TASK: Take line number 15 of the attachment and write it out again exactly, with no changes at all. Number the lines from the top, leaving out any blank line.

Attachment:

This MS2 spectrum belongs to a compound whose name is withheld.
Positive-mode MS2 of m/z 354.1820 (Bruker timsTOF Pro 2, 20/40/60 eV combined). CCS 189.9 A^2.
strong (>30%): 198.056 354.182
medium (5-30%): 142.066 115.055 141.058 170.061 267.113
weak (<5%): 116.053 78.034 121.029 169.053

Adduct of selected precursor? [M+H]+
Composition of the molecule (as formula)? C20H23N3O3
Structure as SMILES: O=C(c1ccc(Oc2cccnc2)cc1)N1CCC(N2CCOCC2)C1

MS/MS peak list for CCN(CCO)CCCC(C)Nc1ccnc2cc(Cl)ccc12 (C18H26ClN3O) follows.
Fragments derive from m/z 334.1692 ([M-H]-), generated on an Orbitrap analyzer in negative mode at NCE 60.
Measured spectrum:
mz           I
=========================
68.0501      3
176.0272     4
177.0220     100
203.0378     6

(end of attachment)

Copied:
176.0272     4